A's welcome underdog status despite being division champs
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PHOENIX – Major League Baseball’s new rule to prevent home plate collisions drew a wide range of reaction Monday in the Oakland A’s clubhouse.
Rule 7.13 states that a runner attempting to score “may not deviate from his direct pathway to the plate in order to initiate contact with the catcher” or another player covering the plate. If the umpire judges that the runner did so, the runner will be called out.
Likewise, unless catchers are in possession of the ball, they can’t block the pathway of the runner as he is attempting to score. If they’re found in violation of that, the runner is safe.
The rule is “experimental” for this season, meaning it will be reviewed to see if it will be permanently implemented next season.
“It looks like it’s gonna take away the runner’s intent (to hit the catcher), and I think that’s a good thing,” A’s catcher Stephen Vogt said. “I think to completely take the play out is a bad decision. The big difference in that play is guys who are trying to go through guys to get to the plate, as opposed to guys who are just trying to crush the catcher.”
In judging whether a runner deviated from his pathway to the plate, umpires will consider whether the runner made an effort to touch the plate, and whether he lowered his shoulders or pushed through with his hands, elbows or arms when veering toward the catcher.
A’s first baseman Brandon Moss was involved in a big collision with the New York Yankees’ Chris Stewart last season while trying to score the winning run in the 15th inning. He said the contact was unavoidable because the throw led Stewart into Moss’ path to the plate.
“A lot of those things happen pretty fast,” Moss said. “A lot of guys will get hurt if there’s rules in place to where you’re having to think about a collision.”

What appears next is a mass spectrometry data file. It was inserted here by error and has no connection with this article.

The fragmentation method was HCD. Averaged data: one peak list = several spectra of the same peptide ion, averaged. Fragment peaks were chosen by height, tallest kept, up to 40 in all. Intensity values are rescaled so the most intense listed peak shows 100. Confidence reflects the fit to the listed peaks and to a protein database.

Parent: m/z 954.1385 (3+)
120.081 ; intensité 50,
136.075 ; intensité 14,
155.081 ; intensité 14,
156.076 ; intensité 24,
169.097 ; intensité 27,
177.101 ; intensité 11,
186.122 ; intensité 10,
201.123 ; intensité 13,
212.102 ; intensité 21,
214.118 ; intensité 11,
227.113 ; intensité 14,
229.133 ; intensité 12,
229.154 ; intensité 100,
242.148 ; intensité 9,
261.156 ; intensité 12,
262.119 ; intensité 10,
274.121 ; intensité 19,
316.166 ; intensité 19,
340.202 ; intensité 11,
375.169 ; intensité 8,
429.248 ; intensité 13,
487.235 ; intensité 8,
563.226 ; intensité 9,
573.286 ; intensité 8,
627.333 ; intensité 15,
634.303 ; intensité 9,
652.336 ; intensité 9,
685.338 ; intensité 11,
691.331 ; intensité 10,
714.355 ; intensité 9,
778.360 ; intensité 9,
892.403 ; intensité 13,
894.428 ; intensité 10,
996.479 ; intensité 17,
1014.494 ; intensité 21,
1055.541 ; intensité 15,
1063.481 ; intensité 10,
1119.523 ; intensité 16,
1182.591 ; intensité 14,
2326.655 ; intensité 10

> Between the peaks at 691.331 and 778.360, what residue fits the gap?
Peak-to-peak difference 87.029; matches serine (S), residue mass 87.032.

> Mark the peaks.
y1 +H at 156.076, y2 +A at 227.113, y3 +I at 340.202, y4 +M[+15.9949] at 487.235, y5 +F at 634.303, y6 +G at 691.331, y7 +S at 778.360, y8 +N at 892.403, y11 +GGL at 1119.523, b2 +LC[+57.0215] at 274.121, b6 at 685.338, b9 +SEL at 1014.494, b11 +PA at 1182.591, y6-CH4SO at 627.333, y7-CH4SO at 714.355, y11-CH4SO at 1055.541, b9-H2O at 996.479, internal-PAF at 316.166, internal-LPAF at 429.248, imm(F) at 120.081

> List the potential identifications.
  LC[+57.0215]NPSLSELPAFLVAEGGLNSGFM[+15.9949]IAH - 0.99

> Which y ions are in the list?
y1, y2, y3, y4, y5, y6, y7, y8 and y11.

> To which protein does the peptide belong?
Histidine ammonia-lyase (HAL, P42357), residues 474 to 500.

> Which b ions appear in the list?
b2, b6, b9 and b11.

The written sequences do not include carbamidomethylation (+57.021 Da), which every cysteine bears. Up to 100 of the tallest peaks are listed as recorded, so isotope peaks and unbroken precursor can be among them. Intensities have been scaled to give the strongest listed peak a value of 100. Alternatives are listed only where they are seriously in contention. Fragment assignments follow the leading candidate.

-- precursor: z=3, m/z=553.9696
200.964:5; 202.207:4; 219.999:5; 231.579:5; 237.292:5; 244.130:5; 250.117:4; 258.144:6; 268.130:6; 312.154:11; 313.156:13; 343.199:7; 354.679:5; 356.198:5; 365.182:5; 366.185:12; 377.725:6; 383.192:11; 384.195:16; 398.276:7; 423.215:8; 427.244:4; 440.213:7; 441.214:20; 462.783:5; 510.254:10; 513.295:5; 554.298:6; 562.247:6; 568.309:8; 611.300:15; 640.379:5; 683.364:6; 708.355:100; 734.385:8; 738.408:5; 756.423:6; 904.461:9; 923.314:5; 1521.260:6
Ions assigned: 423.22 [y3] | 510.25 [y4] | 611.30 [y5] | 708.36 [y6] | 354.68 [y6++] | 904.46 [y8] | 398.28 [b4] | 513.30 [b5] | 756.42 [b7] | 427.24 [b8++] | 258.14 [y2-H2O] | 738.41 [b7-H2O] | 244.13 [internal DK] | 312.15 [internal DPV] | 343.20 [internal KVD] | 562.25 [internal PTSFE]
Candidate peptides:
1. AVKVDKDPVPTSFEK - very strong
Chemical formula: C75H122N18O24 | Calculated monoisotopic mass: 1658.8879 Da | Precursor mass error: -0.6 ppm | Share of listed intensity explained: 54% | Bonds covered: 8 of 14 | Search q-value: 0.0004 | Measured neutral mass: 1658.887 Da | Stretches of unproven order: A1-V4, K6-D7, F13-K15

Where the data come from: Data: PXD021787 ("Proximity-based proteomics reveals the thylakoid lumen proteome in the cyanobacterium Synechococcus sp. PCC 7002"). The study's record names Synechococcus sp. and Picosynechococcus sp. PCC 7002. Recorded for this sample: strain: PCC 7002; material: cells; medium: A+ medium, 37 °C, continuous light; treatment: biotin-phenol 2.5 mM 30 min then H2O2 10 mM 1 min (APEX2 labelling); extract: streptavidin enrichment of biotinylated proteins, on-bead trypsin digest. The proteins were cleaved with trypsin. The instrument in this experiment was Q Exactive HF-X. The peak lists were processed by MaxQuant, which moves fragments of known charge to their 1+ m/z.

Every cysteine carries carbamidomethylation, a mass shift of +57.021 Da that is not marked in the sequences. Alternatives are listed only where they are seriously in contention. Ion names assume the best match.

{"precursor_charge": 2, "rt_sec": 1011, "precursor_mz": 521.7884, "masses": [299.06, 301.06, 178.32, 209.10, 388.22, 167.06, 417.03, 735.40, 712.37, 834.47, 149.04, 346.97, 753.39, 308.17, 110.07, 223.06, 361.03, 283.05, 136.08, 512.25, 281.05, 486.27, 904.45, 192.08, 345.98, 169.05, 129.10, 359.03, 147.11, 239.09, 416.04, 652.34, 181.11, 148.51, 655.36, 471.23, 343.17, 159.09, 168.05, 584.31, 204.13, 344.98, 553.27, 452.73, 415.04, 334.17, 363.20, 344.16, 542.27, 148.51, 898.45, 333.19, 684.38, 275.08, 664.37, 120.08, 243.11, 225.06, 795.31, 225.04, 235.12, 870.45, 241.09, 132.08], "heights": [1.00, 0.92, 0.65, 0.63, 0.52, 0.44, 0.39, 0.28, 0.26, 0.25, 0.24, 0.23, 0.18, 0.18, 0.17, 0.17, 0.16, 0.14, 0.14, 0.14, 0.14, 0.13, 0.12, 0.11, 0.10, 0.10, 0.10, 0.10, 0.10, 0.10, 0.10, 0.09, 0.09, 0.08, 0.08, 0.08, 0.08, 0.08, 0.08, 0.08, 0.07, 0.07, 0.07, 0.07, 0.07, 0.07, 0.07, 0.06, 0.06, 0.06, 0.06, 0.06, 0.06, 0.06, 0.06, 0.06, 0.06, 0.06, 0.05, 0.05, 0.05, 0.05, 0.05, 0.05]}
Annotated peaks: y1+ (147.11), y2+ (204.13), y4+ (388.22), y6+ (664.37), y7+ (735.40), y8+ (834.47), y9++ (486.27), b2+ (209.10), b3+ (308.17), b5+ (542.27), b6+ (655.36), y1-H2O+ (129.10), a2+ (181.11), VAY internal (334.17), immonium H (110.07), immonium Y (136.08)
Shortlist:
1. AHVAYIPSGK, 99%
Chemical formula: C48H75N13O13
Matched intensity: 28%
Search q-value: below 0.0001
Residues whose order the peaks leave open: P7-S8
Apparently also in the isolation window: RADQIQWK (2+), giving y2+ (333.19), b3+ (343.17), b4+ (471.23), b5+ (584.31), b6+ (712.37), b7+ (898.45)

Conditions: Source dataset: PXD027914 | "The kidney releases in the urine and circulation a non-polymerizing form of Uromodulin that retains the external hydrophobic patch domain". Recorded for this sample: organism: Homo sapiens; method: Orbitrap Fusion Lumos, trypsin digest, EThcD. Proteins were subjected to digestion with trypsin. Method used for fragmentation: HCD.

But Moss said, ultimately, he doesn’t think the new rule will take away players’ aggressiveness, whether they’re trying to score a run or prevent one.
“Throughout the year, my over/under on how many collisions there are is probably 20, and I would take the under,” he said. “That’s part of the game. More catchers are getting concussions from foul balls than from collisions.”
But baseball officials want to put a stop to hard-contact plays at the plate such as the one that left Giants catcher Buster Posey with a broken leg and ended his 2011 season.
The MLB press release announcing Rule 7.13 points out that it “does not mandate that the runner always slide or that the catcher can never block the plate. However, runners who slide and catchers who provide the runner with a lane to reach the plate will never be found in violation of the new rule.”
Moss said most players already followed the basic principals that are spelled out in the rule. Catcher Derek Norris, likely to platoon with Vogt behind the plate for Oakland, said the rule is a step in the right direction but that it leaves a lot open to interpretation. Because a call rests with the umpire’s judgement, some will be more inclined to enforce the rule and others will allow more leeway.
“I won’t change a thing,” Norris said. “If I need to take away a run I’ll take away the plate. It’s just knowing the situation of the game. … You put the gear on for a reason, and not just because you’re blocking baseballs. You’re putting it on because it’s a hard-ass position to play and you gotta be a hard-ass to play it. If you don’t want the collsion, play somewhere else.”